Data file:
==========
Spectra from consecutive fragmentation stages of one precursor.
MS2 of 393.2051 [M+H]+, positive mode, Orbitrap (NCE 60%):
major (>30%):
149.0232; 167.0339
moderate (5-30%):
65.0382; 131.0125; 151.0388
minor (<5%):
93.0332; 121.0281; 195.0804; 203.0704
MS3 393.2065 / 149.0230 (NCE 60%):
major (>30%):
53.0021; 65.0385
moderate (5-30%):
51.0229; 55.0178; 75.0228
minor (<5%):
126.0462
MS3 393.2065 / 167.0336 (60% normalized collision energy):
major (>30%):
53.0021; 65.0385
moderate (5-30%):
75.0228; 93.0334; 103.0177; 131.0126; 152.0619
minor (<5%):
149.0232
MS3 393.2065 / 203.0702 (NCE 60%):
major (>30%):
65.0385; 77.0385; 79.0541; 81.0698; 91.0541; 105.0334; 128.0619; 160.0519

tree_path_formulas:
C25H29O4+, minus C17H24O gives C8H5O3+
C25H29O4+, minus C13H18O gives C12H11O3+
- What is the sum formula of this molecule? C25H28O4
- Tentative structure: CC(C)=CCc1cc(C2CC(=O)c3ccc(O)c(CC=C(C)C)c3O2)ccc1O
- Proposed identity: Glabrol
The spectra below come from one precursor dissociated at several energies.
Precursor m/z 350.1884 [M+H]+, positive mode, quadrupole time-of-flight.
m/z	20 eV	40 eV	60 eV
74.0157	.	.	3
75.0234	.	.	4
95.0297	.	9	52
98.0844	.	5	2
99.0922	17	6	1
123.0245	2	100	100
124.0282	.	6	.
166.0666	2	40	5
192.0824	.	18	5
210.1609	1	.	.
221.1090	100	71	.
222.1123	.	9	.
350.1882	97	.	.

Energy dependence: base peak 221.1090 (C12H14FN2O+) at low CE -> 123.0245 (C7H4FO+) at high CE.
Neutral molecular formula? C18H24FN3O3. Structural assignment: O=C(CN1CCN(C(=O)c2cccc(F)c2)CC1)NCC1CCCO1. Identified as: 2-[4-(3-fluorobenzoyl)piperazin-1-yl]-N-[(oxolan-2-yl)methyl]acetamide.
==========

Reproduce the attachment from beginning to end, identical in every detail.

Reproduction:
Spectra from consecutive fragmentation stages of one precursor.
MS2 of 393.2051 [M+H]+, positive mode, Orbitrap (NCE 60%):
major (>30%):
149.0232; 167.0339
moderate (5-30%):
65.0382; 131.0125; 151.0388
minor (<5%):
93.0332; 121.0281; 195.0804; 203.0704
MS3 393.2065 / 149.0230 (NCE 60%):
major (>30%):
53.0021; 65.0385
moderate (5-30%):
51.0229; 55.0178; 75.0228
minor (<5%):
126.0462
MS3 393.2065 / 167.0336 (60% normalized collision energy):
major (>30%):
53.0021; 65.0385
moderate (5-30%):
75.0228; 93.0334; 103.0177; 131.0126; 152.0619
minor (<5%):
149.0232
MS3 393.2065 / 203.0702 (NCE 60%):
major (>30%):
65.0385; 77.0385; 79.0541; 81.0698; 91.0541; 105.0334; 128.0619; 160.0519

tree_path_formulas:
C25H29O4+, minus C17H24O gives C8H5O3+
C25H29O4+, minus C13H18O gives C12H11O3+
- What is the sum formula of this molecule? C25H28O4
- Tentative structure: CC(C)=CCc1cc(C2CC(=O)c3ccc(O)c(CC=C(C)C)c3O2)ccc1O
- Proposed identity: Glabrol
The spectra below come from one precursor dissociated at several energies.
Precursor m/z 350.1884 [M+H]+, positive mode, quadrupole time-of-flight.
m/z	20 eV	40 eV	60 eV
74.0157	.	.	3
75.0234	.	.	4
95.0297	.	9	52
98.0844	.	5	2
99.0922	17	6	1
123.0245	2	100	100
124.0282	.	6	.
166.0666	2	40	5
192.0824	.	18	5
210.1609	1	.	.
221.1090	100	71	.
222.1123	.	9	.
350.1882	97	.	.

Energy dependence: base peak 221.1090 (C12H14FN2O+) at low CE -> 123.0245 (C7H4FO+) at high CE.
Neutral molecular formula? C18H24FN3O3. Structural assignment: O=C(CN1CCN(C(=O)c2cccc(F)c2)CC1)NCC1CCCO1. Identified as: 2-[4-(3-fluorobenzoyl)piperazin-1-yl]-N-[(oxolan-2-yl)methyl]acetamide.